ALBUM REVIEW: ‘Born In The Echoes’ by The Chemical Brothers

The Chemical Brothers are responsible for some of the UK’s most memorable dance hits. Since their formation in 1989, tracks like Galvanise and Hey Boy, Hey Girl have seen them win Grammys and top the bill of Glastonbury, as well as remain one of the hottest names in dance music due to their hit singles and fairly frequent album releases.

New album Born In The Echoes is a straight up dance album, as expected. Single Go gradually rises in intensity throughout as Q-Tip’s spoken verses progress, showing that The Chemical Brothers are the masters of the slow burning, textured dance hit. The chorus then explodes into a mixture of speaking and singing over euphoric synths that it is impossible not to smile and dance to.

However, the main observation of Born In The Echoes is that it displays a level of diversity and creativity in its eleven tracks rarely seen with current dance artists. Throughout the tracklisting rock aspects are frequently included, with the duo putting their own spin on it every time. I’ll See You There is where this is perhaps most evident, with rock drums underpinning the majority of the track, as well as including a guitar solo. Along with this, however, high-pitched synth trills and what sounds like a theremin are added to the mix, resulting in a truly refreshing and interesting creation. And Born In The Echoes is definitely not short of them either, with most tracks mesmerizing in different ways. Taste Of Honey is psychedelic and trippy, and is a great mid-tempo change of pace from the fist-pumping fast-paced tracks on the album. Under Neon Lights initially sounds like a mishmash of light dance music with a few flutes and mandolins thrown in, but it soon becomes captivating. The music itself is more interesting than featured artist’s St Vincent’s vocals which have quite a confusing impact on the listener, but her vocals fit the music perfectly and really help to create a contemporary vibe that is truly compelling.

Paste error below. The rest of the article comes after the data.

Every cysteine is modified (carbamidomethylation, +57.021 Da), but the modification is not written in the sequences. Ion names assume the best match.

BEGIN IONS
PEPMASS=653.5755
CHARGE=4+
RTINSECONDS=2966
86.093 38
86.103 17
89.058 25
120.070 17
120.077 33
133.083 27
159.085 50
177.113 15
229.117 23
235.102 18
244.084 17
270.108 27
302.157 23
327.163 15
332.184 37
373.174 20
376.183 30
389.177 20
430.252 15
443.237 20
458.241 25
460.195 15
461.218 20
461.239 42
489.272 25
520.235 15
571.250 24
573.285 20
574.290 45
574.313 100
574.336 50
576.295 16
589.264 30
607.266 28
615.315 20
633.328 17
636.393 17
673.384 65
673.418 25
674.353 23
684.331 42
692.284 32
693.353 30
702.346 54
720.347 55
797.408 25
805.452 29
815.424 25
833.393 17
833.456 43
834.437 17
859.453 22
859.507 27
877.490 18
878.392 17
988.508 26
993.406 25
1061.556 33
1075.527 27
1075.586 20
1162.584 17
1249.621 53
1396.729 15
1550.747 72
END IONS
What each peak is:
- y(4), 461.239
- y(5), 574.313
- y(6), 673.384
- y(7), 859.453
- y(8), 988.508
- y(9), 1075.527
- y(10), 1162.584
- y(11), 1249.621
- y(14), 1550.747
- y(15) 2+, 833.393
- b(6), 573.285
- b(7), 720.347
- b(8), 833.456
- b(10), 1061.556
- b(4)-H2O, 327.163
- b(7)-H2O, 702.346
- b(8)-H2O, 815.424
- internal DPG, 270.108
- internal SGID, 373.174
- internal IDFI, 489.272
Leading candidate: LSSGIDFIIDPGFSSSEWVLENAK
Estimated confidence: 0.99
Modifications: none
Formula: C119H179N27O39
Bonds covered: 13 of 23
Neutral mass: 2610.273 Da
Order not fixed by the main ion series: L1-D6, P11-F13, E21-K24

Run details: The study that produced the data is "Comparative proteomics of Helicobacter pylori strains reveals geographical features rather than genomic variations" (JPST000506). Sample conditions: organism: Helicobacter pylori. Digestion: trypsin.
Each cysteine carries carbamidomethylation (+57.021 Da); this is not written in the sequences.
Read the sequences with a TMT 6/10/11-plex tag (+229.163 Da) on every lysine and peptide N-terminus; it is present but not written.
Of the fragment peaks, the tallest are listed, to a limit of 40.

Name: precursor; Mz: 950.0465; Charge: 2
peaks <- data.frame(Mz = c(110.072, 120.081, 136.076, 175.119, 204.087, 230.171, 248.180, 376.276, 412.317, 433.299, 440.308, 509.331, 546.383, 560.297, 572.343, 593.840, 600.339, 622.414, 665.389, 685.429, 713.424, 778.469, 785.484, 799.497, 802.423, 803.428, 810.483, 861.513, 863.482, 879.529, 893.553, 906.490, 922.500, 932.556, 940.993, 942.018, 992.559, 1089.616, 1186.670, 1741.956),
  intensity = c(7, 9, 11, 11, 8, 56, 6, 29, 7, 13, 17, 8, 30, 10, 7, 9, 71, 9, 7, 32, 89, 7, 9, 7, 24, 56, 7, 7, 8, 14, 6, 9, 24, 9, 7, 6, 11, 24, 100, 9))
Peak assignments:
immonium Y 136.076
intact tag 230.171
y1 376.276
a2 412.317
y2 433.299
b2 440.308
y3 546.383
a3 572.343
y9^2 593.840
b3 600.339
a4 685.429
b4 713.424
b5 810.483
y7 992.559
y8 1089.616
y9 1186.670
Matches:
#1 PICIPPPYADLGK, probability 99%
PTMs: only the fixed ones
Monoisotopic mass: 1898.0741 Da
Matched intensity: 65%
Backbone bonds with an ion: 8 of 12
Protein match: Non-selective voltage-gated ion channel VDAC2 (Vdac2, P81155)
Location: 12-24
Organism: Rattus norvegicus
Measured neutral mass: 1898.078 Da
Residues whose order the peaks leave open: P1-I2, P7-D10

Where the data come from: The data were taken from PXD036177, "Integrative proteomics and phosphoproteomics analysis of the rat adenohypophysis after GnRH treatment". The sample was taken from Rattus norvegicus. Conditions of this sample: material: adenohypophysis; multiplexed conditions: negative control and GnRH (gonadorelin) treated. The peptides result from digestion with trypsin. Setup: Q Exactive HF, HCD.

Some tracks do not work as well, though. Just Bang is the only track that does not really build up to create a beautiful texture, and the fact that there is no real vocal part makes it considerably less exciting than the rest of the album. EML Ritual uses one singular riff throughout, but the layering of guest vocalist Ali Love’s voice makes it seem more complex. It’s just a shame that the track is ruined by an irritating offbeat squeak throughout.

However, these are probably the only tracks there are real issues with. The other nine are consistently up to the mark in their own ways. The title track and album closer Wide Open are probably the two standouts. The former features Cate Le Bon and is almost like an alternative rock with a gritty bass guitar line, but synths are slowly introduced to create something truly funky and original. The latter immediately makes you feel warm and summery with its use of 90s-esque synths, which contrast beautifully with guest vocalist Beck’s contribution making a surefire staple for any dance fan’s summer playlist.

 Born In The Echoes not only solidifies The Chemical Brothers’ place as one of the best dance acts ever, but it also shows how effortlessly they can keep up with the ever-changing scene, and start the trends themselves. Although there are a few filler tracks, and some songs arguably continue for a bit too long, it is definitely one of the duo’s best releases ever. There’s a reason why The Chemical Brothers have been around for two decades. Born In The Echoes will ensure they’ll be around for many more.


For fans of: Fatboy Slim, The Prodigy, deadmau5
Words by Georgia Jackson

‘Born In The Echoes’ by The Chemical Brothers is out now on Virgin EMI Records.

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